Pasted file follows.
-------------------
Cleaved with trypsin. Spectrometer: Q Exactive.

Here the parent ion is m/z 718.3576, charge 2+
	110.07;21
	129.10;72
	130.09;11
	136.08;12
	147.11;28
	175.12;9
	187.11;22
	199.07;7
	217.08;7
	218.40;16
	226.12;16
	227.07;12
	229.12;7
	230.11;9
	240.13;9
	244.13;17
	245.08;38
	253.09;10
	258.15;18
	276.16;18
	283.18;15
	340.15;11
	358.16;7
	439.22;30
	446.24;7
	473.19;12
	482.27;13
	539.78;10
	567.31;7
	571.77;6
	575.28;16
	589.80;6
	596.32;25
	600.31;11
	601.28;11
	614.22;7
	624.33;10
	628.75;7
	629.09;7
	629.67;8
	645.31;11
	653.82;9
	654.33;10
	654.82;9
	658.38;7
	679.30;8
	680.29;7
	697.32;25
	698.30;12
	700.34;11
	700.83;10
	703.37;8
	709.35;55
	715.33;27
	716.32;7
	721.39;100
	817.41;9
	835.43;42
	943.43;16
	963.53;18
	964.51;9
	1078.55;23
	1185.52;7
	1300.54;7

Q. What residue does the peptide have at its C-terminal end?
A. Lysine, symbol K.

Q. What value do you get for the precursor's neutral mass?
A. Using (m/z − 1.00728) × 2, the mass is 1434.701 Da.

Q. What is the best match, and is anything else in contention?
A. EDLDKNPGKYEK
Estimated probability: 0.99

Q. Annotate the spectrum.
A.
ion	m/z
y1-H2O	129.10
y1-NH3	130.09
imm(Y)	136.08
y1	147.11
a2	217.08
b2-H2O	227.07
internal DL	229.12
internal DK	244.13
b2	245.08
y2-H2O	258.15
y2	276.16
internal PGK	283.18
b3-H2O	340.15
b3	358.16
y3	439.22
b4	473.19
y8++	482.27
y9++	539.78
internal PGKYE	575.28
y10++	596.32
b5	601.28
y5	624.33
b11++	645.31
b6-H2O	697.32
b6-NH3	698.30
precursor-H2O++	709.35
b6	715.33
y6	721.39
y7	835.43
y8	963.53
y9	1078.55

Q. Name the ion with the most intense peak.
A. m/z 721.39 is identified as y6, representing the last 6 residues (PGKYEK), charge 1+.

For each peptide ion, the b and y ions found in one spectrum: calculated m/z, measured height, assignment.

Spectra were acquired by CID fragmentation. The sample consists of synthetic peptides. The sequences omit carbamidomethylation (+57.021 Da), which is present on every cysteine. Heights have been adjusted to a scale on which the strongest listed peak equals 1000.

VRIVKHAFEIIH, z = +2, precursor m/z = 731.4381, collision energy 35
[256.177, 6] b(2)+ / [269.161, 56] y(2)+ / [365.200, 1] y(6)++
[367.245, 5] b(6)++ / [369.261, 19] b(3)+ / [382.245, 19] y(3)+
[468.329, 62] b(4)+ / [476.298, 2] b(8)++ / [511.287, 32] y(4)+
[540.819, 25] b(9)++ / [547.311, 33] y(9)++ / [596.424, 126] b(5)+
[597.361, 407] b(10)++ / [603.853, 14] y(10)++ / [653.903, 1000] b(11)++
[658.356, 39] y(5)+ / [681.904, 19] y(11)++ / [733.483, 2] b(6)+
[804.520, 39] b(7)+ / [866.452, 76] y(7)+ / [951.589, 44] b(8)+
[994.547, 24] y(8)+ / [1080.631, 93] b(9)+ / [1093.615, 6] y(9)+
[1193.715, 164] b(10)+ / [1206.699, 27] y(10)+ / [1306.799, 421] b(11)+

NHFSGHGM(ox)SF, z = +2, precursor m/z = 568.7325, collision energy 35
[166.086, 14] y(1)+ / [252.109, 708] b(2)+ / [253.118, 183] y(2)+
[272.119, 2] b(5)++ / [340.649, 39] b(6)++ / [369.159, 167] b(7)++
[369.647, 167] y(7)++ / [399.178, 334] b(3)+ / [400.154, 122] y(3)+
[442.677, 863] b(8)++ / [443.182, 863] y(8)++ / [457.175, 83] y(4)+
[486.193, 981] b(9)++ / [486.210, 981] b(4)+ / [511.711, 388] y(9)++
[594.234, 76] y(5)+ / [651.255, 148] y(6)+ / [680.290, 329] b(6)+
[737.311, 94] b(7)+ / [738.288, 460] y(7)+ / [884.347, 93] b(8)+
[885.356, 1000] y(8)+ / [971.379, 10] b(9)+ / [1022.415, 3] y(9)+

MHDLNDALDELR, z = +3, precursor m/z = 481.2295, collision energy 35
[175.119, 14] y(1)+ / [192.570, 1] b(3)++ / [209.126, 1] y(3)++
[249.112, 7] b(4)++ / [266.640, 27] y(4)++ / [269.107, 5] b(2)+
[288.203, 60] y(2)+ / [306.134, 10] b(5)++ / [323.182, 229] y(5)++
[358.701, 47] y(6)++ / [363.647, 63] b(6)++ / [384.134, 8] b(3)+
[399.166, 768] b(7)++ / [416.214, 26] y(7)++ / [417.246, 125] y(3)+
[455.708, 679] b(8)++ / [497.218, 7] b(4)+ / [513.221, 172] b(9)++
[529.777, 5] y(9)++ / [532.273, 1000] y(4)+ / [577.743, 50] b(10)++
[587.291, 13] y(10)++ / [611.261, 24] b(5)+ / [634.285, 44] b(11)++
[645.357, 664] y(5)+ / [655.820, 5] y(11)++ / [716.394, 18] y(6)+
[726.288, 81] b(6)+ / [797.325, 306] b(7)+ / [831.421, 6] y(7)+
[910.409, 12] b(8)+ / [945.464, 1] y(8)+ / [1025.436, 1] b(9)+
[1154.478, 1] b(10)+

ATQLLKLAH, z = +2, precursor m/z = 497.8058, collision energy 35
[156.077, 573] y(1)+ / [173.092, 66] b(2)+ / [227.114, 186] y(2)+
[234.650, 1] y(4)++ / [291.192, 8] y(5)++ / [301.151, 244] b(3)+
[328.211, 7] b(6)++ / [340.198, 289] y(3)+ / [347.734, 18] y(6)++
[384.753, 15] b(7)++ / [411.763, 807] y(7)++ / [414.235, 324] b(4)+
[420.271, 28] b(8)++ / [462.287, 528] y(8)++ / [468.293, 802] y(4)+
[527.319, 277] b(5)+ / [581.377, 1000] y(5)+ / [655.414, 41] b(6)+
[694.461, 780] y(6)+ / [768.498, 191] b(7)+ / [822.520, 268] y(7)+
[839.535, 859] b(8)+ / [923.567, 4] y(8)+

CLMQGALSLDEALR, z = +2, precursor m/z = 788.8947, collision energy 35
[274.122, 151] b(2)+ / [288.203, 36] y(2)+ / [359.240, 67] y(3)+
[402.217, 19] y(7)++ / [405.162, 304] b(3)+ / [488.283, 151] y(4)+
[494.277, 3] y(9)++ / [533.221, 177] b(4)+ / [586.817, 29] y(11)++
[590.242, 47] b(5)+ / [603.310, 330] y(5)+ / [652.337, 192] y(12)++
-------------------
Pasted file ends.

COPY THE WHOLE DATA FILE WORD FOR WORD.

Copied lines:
Cleaved with trypsin. Spectrometer: Q Exactive.

Here the parent ion is m/z 718.3576, charge 2+
	110.07;21
	129.10;72
	130.09;11
	136.08;12
	147.11;28
	175.12;9
	187.11;22
	199.07;7
	217.08;7
	218.40;16
	226.12;16
	227.07;12
	229.12;7
	230.11;9
	240.13;9
	244.13;17
	245.08;38
	253.09;10
	258.15;18
	276.16;18
	283.18;15
	340.15;11
	358.16;7
	439.22;30
	446.24;7
	473.19;12
	482.27;13
	539.78;10
	567.31;7
	571.77;6
	575.28;16
	589.80;6
	596.32;25
	600.31;11
	601.28;11
	614.22;7
	624.33;10
	628.75;7
	629.09;7
	629.67;8
	645.31;11
	653.82;9
	654.33;10
	654.82;9
	658.38;7
	679.30;8
	680.29;7
	697.32;25
	698.30;12
	700.34;11
	700.83;10
	703.37;8
	709.35;55
	715.33;27
	716.32;7
	721.39;100
	817.41;9
	835.43;42
	943.43;16
	963.53;18
	964.51;9
	1078.55;23
	1185.52;7
	1300.54;7

Q. What residue does the peptide have at its C-terminal end?
A. Lysine, symbol K.

Q. What value do you get for the precursor's neutral mass?
A. Using (m/z − 1.00728) × 2, the mass is 1434.701 Da.

Q. What is the best match, and is anything else in contention?
A. EDLDKNPGKYEK
Estimated probability: 0.99

Q. Annotate the spectrum.
A.
ion	m/z
y1-H2O	129.10
y1-NH3	130.09
imm(Y)	136.08
y1	147.11
a2	217.08
b2-H2O	227.07
internal DL	229.12
internal DK	244.13
b2	245.08
y2-H2O	258.15
y2	276.16
internal PGK	283.18
b3-H2O	340.15
b3	358.16
y3	439.22
b4	473.19
y8++	482.27
y9++	539.78
internal PGKYE	575.28
y10++	596.32
b5	601.28
y5	624.33
b11++	645.31
b6-H2O	697.32
b6-NH3	698.30
precursor-H2O++	709.35
b6	715.33
y6	721.39
y7	835.43
y8	963.53
y9	1078.55

Q. Name the ion with the most intense peak.
A. m/z 721.39 is identified as y6, representing the last 6 residues (PGKYEK), charge 1+.

For each peptide ion, the b and y ions found in one spectrum: calculated m/z, measured height, assignment.

Spectra were acquired by CID fragmentation. The sample consists of synthetic peptides. The sequences omit carbamidomethylation (+57.021 Da), which is present on every cysteine. Heights have been adjusted to a scale on which the strongest listed peak equals 1000.

VRIVKHAFEIIH, z = +2, precursor m/z = 731.4381, collision energy 35
[256.177, 6] b(2)+ / [269.161, 56] y(2)+ / [365.200, 1] y(6)++
[367.245, 5] b(6)++ / [369.261, 19] b(3)+ / [382.245, 19] y(3)+
[468.329, 62] b(4)+ / [476.298, 2] b(8)++ / [511.287, 32] y(4)+
[540.819, 25] b(9)++ / [547.311, 33] y(9)++ / [596.424, 126] b(5)+
[597.361, 407] b(10)++ / [603.853, 14] y(10)++ / [653.903, 1000] b(11)++
[658.356, 39] y(5)+ / [681.904, 19] y(11)++ / [733.483, 2] b(6)+
[804.520, 39] b(7)+ / [866.452, 76] y(7)+ / [951.589, 44] b(8)+
[994.547, 24] y(8)+ / [1080.631, 93] b(9)+ / [1093.615, 6] y(9)+
[1193.715, 164] b(10)+ / [1206.699, 27] y(10)+ / [1306.799, 421] b(11)+

NHFSGHGM(ox)SF, z = +2, precursor m/z = 568.7325, collision energy 35
[166.086, 14] y(1)+ / [252.109, 708] b(2)+ / [253.118, 183] y(2)+
[272.119, 2] b(5)++ / [340.649, 39] b(6)++ / [369.159, 167] b(7)++
[369.647, 167] y(7)++ / [399.178, 334] b(3)+ / [400.154, 122] y(3)+
[442.677, 863] b(8)++ / [443.182, 863] y(8)++ / [457.175, 83] y(4)+
[486.193, 981] b(9)++ / [486.210, 981] b(4)+ / [511.711, 388] y(9)++
[594.234, 76] y(5)+ / [651.255, 148] y(6)+ / [680.290, 329] b(6)+
[737.311, 94] b(7)+ / [738.288, 460] y(7)+ / [884.347, 93] b(8)+
[885.356, 1000] y(8)+ / [971.379, 10] b(9)+ / [1022.415, 3] y(9)+

MHDLNDALDELR, z = +3, precursor m/z = 481.2295, collision energy 35
[175.119, 14] y(1)+ / [192.570, 1] b(3)++ / [209.126, 1] y(3)++
[249.112, 7] b(4)++ / [266.640, 27] y(4)++ / [269.107, 5] b(2)+
[288.203, 60] y(2)+ / [306.134, 10] b(5)++ / [323.182, 229] y(5)++
[358.701, 47] y(6)++ / [363.647, 63] b(6)++ / [384.134, 8] b(3)+
[399.166, 768] b(7)++ / [416.214, 26] y(7)++ / [417.246, 125] y(3)+
[455.708, 679] b(8)++ / [497.218, 7] b(4)+ / [513.221, 172] b(9)++
[529.777, 5] y(9)++ / [532.273, 1000] y(4)+ / [577.743, 50] b(10)++
[587.291, 13] y(10)++ / [611.261, 24] b(5)+ / [634.285, 44] b(11)++
[645.357, 664] y(5)+ / [655.820, 5] y(11)++ / [716.394, 18] y(6)+
[726.288, 81] b(6)+ / [797.325, 306] b(7)+ / [831.421, 6] y(7)+
[910.409, 12] b(8)+ / [945.464, 1] y(8)+ / [1025.436, 1] b(9)+
[1154.478, 1] b(10)+

ATQLLKLAH, z = +2, precursor m/z = 497.8058, collision energy 35
[156.077, 573] y(1)+ / [173.092, 66] b(2)+ / [227.114, 186] y(2)+
[234.650, 1] y(4)++ / [291.192, 8] y(5)++ / [301.151, 244] b(3)+
[328.211, 7] b(6)++ / [340.198, 289] y(3)+ / [347.734, 18] y(6)++
[384.753, 15] b(7)++ / [411.763, 807] y(7)++ / [414.235, 324] b(4)+
[420.271, 28] b(8)++ / [462.287, 528] y(8)++ / [468.293, 802] y(4)+
[527.319, 277] b(5)+ / [581.377, 1000] y(5)+ / [655.414, 41] b(6)+
[694.461, 780] y(6)+ / [768.498, 191] b(7)+ / [822.520, 268] y(7)+
[839.535, 859] b(8)+ / [923.567, 4] y(8)+

CLMQGALSLDEALR, z = +2, precursor m/z = 788.8947, collision energy 35
[274.122, 151] b(2)+ / [288.203, 36] y(2)+ / [359.240, 67] y(3)+
[402.217, 19] y(7)++ / [405.162, 304] b(3)+ / [488.283, 151] y(4)+
[494.277, 3] y(9)++ / [533.221, 177] b(4)+ / [586.817, 29] y(11)++
[590.242, 47] b(5)+ / [603.310, 330] y(5)+ / [652.337, 192] y(12)++